You can find Penny on her blog, Take Time for Art, on Facebook, Pinterest, or Instagram.
(Disclaimer: I received a copy of this product in exchange for my honest review. I was not required to write a positive review, nor was I compensated in any other way. All opinions I have expressed are my own or those of my family. I am disclosing this in accordance with the FTC Regulations.)
Have you ever considered teaching your child a foreign language? It’s a dilemma many homeschool parents face. When you start, what curriculum to use, and why do our students need to learn a foreign language anyway? At True North Homeschool Academy, we believe that learning a foreign language has many benefits. See just a few of them below.
Why learn Spanish? Here are 5 Compelling Reasons.
1) There are currently 20 million people studying Spanish right now!
Of all the foreign languages to study, Spanish might be the most popular, and for a good reason. There are approximately 437- 527 million Spanish Speakers worldwide, depending on which list you look at, but it’s definitely in the top 5 languages spoken worldwide.
2) Spanish is also spoken and understood by over 52 million people in the United States.
But buckle up, because that number is going to grow! By 2060, the Latino population of the U.S. will reach close to 130 million, making it the second largest Spanish speaking country in the world, overtaking Mexico, and increasing the Spanish languages global standing.
3). Spanish, as a language, has a bright future.
With Spanish speakers on the rise, not only in the U.S. It is currently ranked as the second most important language for British citizens to learn.
4). Spanish will increase your employability.
The Spanish market is a huge demographic for companies to target. Currently, the Latin American market has a 1.5 trillion dollar purchasing power (according to Forbes), making Spanish speaking employees more valuable than ever to employees as they tap into this profitable market
5) Understanding Spanish will allow you more opportunities.
These opportunities may come as the chase to travel, work, or study abroad with a richer experience. Speaking Spanish will also open up an entire world of entertainment, with Spanish You-Tubes, television, and movies produced in Spanish.
Why learn a foreign language? For the health and brain benefits of course!
- Learning a foreign language can stave off dementia and Alzheimer’s! Mono-lingual adults showed signs of cognitive decline up to 3 years earlier than bilingual adults.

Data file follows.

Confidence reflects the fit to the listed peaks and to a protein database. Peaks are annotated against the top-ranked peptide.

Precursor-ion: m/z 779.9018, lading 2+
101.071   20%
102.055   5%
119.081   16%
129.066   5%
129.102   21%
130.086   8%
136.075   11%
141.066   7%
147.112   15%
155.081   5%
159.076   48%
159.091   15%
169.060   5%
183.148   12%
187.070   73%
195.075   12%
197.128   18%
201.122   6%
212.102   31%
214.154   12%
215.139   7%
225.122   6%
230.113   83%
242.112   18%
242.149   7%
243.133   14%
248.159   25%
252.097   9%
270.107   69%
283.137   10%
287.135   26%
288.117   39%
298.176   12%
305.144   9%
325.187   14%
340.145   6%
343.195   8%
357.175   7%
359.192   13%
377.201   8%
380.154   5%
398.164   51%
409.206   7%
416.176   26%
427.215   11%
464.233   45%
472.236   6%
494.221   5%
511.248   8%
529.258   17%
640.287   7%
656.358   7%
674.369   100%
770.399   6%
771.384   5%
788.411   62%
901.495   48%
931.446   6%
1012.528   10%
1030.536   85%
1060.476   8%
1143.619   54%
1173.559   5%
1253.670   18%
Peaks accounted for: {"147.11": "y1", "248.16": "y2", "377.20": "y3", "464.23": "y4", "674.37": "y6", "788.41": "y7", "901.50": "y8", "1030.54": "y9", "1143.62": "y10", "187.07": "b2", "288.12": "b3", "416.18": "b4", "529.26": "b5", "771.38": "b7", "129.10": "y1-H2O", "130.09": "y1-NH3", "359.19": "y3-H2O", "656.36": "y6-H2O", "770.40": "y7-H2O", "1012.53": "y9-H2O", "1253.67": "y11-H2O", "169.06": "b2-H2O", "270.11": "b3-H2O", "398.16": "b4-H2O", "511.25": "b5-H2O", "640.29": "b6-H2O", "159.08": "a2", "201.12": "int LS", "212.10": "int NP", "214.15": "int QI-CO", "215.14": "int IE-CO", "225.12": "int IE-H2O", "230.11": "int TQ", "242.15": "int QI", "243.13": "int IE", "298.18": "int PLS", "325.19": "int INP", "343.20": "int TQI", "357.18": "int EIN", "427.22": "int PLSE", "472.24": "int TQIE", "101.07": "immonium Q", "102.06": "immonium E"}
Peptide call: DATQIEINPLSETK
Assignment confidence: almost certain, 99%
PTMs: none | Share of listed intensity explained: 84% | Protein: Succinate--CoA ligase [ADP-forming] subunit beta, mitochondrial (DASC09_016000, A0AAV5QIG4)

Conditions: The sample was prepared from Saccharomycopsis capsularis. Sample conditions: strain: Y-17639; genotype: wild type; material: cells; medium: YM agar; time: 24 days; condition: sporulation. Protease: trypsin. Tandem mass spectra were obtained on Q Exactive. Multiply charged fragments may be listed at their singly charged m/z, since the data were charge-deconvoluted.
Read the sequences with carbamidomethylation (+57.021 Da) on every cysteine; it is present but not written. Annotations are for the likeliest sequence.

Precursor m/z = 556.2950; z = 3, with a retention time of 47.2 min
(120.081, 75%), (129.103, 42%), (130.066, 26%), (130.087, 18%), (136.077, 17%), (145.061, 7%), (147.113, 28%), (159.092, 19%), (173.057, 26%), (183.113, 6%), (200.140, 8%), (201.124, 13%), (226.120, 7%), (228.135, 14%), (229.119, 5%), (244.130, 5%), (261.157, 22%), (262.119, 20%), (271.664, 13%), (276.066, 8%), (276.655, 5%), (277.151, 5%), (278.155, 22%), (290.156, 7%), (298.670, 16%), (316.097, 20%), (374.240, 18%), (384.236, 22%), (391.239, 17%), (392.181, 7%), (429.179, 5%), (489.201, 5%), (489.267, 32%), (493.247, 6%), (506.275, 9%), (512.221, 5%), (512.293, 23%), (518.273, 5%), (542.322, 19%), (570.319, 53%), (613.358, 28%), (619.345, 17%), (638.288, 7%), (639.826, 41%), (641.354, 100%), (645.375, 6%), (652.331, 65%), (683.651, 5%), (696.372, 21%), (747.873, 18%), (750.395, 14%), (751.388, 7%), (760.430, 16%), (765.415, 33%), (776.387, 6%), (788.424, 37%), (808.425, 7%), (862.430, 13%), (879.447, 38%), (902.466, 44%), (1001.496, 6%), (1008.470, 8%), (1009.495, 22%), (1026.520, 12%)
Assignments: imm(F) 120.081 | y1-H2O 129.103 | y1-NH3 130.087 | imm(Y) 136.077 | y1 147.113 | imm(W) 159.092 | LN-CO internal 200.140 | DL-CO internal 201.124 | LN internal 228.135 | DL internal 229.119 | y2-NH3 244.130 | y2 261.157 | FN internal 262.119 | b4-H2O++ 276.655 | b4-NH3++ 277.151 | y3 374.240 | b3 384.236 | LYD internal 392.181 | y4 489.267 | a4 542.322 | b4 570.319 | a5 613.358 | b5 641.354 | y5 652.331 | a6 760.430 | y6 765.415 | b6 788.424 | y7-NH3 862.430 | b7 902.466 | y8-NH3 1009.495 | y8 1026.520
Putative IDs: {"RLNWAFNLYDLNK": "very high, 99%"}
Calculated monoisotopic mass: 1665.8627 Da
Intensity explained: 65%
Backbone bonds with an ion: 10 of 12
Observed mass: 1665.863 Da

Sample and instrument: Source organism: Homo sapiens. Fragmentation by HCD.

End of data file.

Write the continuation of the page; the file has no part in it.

- Bilingual children score higher on problem-solving than monolingual kids. Learning a new language can improve overall cognitive functioning, including how second-semester you are. In other words, those who are bi-lingual are better able to observe and understand their surroundings, as well as edit out distractions. Bi-lingual people are better able to spot misleading information. Isn’t it interesting that Sherlock Holms and Lord Peter Wimsey (great fictional detectives), along with their creators, Sir Conan Doyle and Dorothy Sayers were bi or multi-lingual?
- Learning a foreign language enhances your understanding of your mother tongue. Learning a second language causes a student to look carefully at sentence structure, grammatical functions and the nuances of vocabulary. A fun aspect of Spanish is that it’s a derivative of Latin. English is significantly influenced by Latin words. You probably know some Spanish and Latin vocabulary already!
- Learning a second language enhances memory and vocabulary. These benefits allow students to score better on standardized tests!
- Learning a second language is good, clean fun! Kids naturally love to talk and write in codes, and a foreign language is just that. A terrific code to decipher for young minds, eager to learn and develop! The early your child learns a second language, the more confident and adept they will be at learning multiple languages!
So are you convinced that your child needs to learn Spanish, but not quite sure where to start?
If you are looking for a great second-semester memory enhancing, code-deciphering, FUN class, check our Spanish for Children or Beginning Latin! Classes meet live online each week, with a passionate, invested multi-lingual speaker.
(Wondering if live, online homeschool courses are right for you? Check out the reasons we love live classes!)
Using Gaming as a Homeschool Elective
Using Gaming as a Homeschool Elective; even though homeschool high school requires a certain amount of core subjects to graduate. Of course, as homeschooling parents, we know this.
But here is something you probably DON’T know, or have never considered:
While many families use traditional methods of teaching such as textbooks and workbooks, there is a system that is vastly superior and far more engaging, especially for struggling learners and those on the Spectrum.